But in fact, final rises are often used by males attempting to assert dominance, as exemplified by Taylor Mali's poem, and documented by Cheng and Warren, and discussed in earlier Language Log posts here
(where the uptalker is a very angry former NASA official) and here
(where the uptalker is President George W. Bush).
The association of uptalk with insecure women seems exemplify the complex of selective attention and confirmation bias that Arnold Zwicky has called the "out-group illusion": "… people pay attention selectively to members of groups they don't see themselves as belonging to and so locate phenomena as characteristics of these groups." (See my post "The social psychology of linguistic naming and shaming" for some further discussion.)
On the other hand, there's evidence — from sources other than your daughter — that the relative frequency of final rises (and thus their effective meaning) has changed over the past few decades, among younger speakers of both sexes in many parts of the English-speaking world.
And in interpreting this historical change, it's also important to note that regional varieties of English have long-established differences in the relative frequency — and also in the conventional interpretation — of various phrasal melodies. Thus Esther Grabe, Greg Kochanski and John Coleman, "The Intonation of Native Accent Varieties in the British Isles: Potential for Miscommunication?" (from Katarzyna Dziubalska-Kolaczyk and Joanna Przedlacka (eds.), English pronunciation models: a changing scene, 2005) reproduces this "tadpole diagram" of the traditional distinction between the intonation of emphatic statements in the south of English and in Ulster:
They categorized and counted intonation patterns in the IViE ("Intonational Variation in English") corpus, and their counts confirm this traditional account in a more detailed form. In Cambridge English, final rises occurred very rarely on statements:
In contrast, in Belfast, more than 95% of statements had a rising pattern on the last stressed syllable, and most ended with a phrase-final high as well:
Does this reflect a greater prevalence among Belfast natives of insecurity, need for confirmation, or desire to assert dominance and control? Surely not — it's just a regional difference in intonational patterns, just as there is regional variation in vowel quality.
Daniel Hirst has recently suggested a historical explanation for the prevalence of rising intonations on statements in the north of Britain:
A number of North British accents (Glasgow, Belfast, Liverpool, Birmingham, Tyneside) (Cruttenden 1986) … systematically use rising pitch at the end of what are clearly statements. In one of the first descriptions of the [these] rising patterns, Knowles (1975) suggested that the pattern could be of Celtic origin since the speakers of the Liverpool dialect which he studied (Scouse) were mostly of Irish origin. Cruttenden (1995) questioned this hypothesis, since while it would account for most of the UNB cities it would not account for Tyneside (Pellow & Jones 1977). Cruttenden cites evidence that the Irish population there was almost inexistant before 1830 and that the Scots there were mainly from the Eastern lowland regions where the pattern is not observed, whereas there is documentary evidence that the "Tyneside Tone" was well established before the nineteenth century. The hypothesis also fails to explain why the pattern is found in only some parts of the Celtic speaking areas of Britain but not in others (Southern Ireland, Wales, Western Scotland). There does not seem to be any historical distribution to explain this distribution.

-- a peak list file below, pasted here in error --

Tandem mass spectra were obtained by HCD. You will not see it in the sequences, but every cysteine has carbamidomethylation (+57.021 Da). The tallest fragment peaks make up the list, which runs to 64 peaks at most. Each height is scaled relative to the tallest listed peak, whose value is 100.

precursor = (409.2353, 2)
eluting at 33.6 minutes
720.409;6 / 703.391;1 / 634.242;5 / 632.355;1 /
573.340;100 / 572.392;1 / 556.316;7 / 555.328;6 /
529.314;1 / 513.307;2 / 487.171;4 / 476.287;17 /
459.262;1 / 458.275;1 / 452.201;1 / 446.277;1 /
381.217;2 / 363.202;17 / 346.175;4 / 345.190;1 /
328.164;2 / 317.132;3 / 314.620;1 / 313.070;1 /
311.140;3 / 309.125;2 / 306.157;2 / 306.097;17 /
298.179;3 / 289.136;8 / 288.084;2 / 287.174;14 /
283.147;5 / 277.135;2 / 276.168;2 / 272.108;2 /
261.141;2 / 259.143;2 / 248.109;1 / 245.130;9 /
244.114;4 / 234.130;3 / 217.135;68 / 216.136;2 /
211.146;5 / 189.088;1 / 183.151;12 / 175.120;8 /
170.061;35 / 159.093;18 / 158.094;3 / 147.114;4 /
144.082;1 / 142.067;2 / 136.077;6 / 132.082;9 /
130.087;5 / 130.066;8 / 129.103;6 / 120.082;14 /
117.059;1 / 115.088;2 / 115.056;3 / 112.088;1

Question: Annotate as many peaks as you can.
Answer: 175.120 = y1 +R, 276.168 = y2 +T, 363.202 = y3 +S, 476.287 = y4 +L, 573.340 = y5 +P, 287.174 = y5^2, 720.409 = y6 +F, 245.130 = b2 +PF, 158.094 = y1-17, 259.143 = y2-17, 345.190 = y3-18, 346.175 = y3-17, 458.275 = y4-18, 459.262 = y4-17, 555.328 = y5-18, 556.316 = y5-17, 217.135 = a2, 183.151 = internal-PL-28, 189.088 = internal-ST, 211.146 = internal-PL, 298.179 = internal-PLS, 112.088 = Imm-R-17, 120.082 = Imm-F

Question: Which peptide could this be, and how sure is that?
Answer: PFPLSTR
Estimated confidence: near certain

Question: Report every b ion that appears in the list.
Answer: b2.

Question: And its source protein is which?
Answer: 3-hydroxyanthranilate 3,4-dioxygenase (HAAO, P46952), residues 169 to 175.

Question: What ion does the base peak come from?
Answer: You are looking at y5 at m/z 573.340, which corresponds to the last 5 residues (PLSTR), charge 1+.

I have observed (Hirst 1998) that the original distribution of these populations (before the shift from Western Scotland to Northern Ireland then to West Midland England) did have something in common: both Tyneside and Western Scotland were areas of intense raiding and settlement by Norwegian Vikings in the early 9th century. Recent genetic evidence (Oppenheimer 2006) suggests in fact that strong connections between these populations largely antedates the Viking raids.
The fact that West Norwegian intonation has also been described as having rising terminal tunes in statements (Fretheim & Nilsen 1989) makes the hypothesis of a Nordic Prosody origin for these intonation patterns even more attractive.
Let's note in passing that 9th-century Viking warriors were not stereotypically insecure or in need of approval or affirmation from their interlocutors.
Whether or not Daniel's hypothesis is correct, the recent world-wide rise in "uptalk" can't be blamed on the Vikings, at least not directly. But perhaps this historical perspective will help you to make linguistic peace with your uptalking daughter and her professional friends. Think of them as urban Vikings, striking out from home and hearth to conquer new cities with their ascending assertions.